Park City Council seat draws interest from green activist, jewelry designer
Two people said on Tuesday they intend to submit their names for a midterm Park City Council appointment as a City Hall-organized event designed to provide information about the appointment process drew approximately 20 people, a solid crowd for a gathering that was scheduled amid the distractions of the fast-approaching holidays.
It is a rare midterm City Council appointment that is required as a result of Andy Beerman’s successful campaign for the mayor’s office. Beerman, now a member of the City Council, intends to step down from his seat on Wednesday as he prepares to takes the oath of office as the mayor in early January. The City Council term Beerman will vacate ends in early January of 2020. The remaining City Councilors will select the person.
Josh Hobson, an environmental activist and a chef, said in an interview at the event he plans to submit his name. He unsuccessfully campaigned for a City Council seat this year. Hobson’s bid for the City Council involved a platform of environmentalism, transportation and housing, issues that are crucial to the City Hall work plan.
“I feel I owe it to the people who voted for me to continue trying,” Hobson said at the event, held at the Park City Library.
Another person at the event, Ron Butkovich, a jewelry designer, also said in an interview he will submit an application for the appointment. Butkovich said Old Town issues are important, traffic must be addressed and Park City has become an “event city.”
“How do we make it work?” Butkovich said about the various interests in the community.
Hobson and Butkovich were in the room with others who appeared to have differing levels of interest in the upcoming opening on the City Council. Some, it seemed, will submit their name while others were apparently considering a City Council campaign later and wanted to learn about the duties of the position.
Two members of the City Council — Tim Henney and Becca Gerber — were the primary presenters. Mark Harrington, the Park City attorney, outlined legal and ethical issues related to City Council service while Michelle Kellogg, who is the Park City recorder and election official, described the application process.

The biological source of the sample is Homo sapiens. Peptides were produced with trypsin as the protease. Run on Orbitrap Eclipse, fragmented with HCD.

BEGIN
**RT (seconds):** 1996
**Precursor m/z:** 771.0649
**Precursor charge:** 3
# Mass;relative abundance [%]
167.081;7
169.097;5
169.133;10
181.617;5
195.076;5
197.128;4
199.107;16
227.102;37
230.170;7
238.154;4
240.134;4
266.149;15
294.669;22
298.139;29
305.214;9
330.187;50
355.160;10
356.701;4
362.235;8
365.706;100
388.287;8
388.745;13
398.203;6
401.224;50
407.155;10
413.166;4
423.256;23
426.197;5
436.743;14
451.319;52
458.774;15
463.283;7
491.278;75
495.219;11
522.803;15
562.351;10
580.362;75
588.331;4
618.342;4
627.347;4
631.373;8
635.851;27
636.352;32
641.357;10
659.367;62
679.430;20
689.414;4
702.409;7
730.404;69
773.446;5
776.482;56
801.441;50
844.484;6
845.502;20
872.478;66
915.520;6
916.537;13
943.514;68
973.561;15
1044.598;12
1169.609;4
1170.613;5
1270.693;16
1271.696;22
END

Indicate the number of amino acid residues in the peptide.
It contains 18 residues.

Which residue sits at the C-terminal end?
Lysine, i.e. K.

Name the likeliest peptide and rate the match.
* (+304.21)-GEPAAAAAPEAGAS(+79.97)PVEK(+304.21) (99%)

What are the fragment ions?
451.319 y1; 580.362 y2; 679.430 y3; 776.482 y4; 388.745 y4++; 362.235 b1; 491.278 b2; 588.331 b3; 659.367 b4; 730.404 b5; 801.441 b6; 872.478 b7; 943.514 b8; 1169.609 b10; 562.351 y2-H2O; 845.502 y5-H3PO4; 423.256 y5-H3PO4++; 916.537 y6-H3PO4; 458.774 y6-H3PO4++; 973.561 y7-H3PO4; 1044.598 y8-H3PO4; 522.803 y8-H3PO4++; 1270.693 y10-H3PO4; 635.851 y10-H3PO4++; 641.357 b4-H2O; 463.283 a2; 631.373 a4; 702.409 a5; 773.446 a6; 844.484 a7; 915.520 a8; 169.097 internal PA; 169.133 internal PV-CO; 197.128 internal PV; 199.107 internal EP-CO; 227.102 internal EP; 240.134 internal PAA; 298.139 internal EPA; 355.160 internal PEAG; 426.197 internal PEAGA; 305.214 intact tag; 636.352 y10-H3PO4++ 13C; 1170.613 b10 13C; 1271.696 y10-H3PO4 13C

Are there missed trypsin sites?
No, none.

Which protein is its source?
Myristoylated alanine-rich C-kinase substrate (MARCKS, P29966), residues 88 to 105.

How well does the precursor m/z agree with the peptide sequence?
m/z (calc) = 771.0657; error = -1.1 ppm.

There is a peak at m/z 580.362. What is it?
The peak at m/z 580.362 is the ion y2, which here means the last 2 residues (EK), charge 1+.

The appointment will be made at a critical time as the incoming mayor and the City Council are poised to continue an aggressive agenda that focuses on issues like housing, transportation and sustainability. The agenda has more recently expanded to include the ideal of social equity, something that is expected to influence many of the other issues.
Henney described a City Council position as one that crafts a vision for the community. He said City Council service provides “soulful gratification” and he expressed concern if someone’s service became about “ego gratification.” Gerber suggested someone not seek a City Council seat if their motivation is to fix things at the Marsac Building or if they see themselves as understanding everything about the city. People should respect the government processes, she said, explaining that a City Councilor cannot do anything they like.
“There’s a lot to love about it,” Gerber said about the public process.
They also outlined the time commitment of a City Councilor, an issue that has played a role in campaign decisions for years. Henney said a City Councilor should expect to work a minimum of 20 hours a week on municipal business with the hours regularly extending to between 25 and 30 each week. The time is spent attending meetings and reading City Hall reports, he said. Gerber said the City Council duties can become disruptive to someone’s normal schedule and flexibility is needed. The City Council schedule is “all over the place,” she said.
The city attorney, meanwhile, told the audience public service does not put someone at personal legal risk unless they commit a serious offense. Harrington spoke briefly about ethics as well.
“Don’t abuse your office,” he cautioned.
He explained City Councilors must disclose potential conflicts between their personal or professional lives and their public service. City Councilors generally are allowed to participate in discussions once a potential conflict is disclosed, he said.
City Hall will begin accepting applications for the appointment on Wednesday with a deadline of noon on Jan. 5. Beerman and the remaining City Councilors are scheduled to interview the contenders in open sessions shortly afterward with an appointment likely on Jan. 23.
Eligibility requirements are someone must be a U.S. citizen, at least 18 and a registered voter inside the Park City limits. They also must have lived within the city limits for 365 or more consecutive days. Someone cannot be a convicted felon and they must agree to authorize a background check.
The municipal government has posted information and applications on the City Hall website, http://www.parkcity.org. Select ‘Election Information’ in the Government tab. The direct link is: http://www.parkcity.org/government/election-information. Contact Kellogg at 615-5007 or email@example.com for more information.
Start a dialogue, stay on topic and be civil.
If you don't follow the rules, your comment may be deleted.
Summit County focuses on ‘shovel-ready’ watershed, fire projects over legislative push for public lands
Opting against what could be a decade-long effort for federal legislation, Summit County directed staff to pursue projects with greater short-term impacts.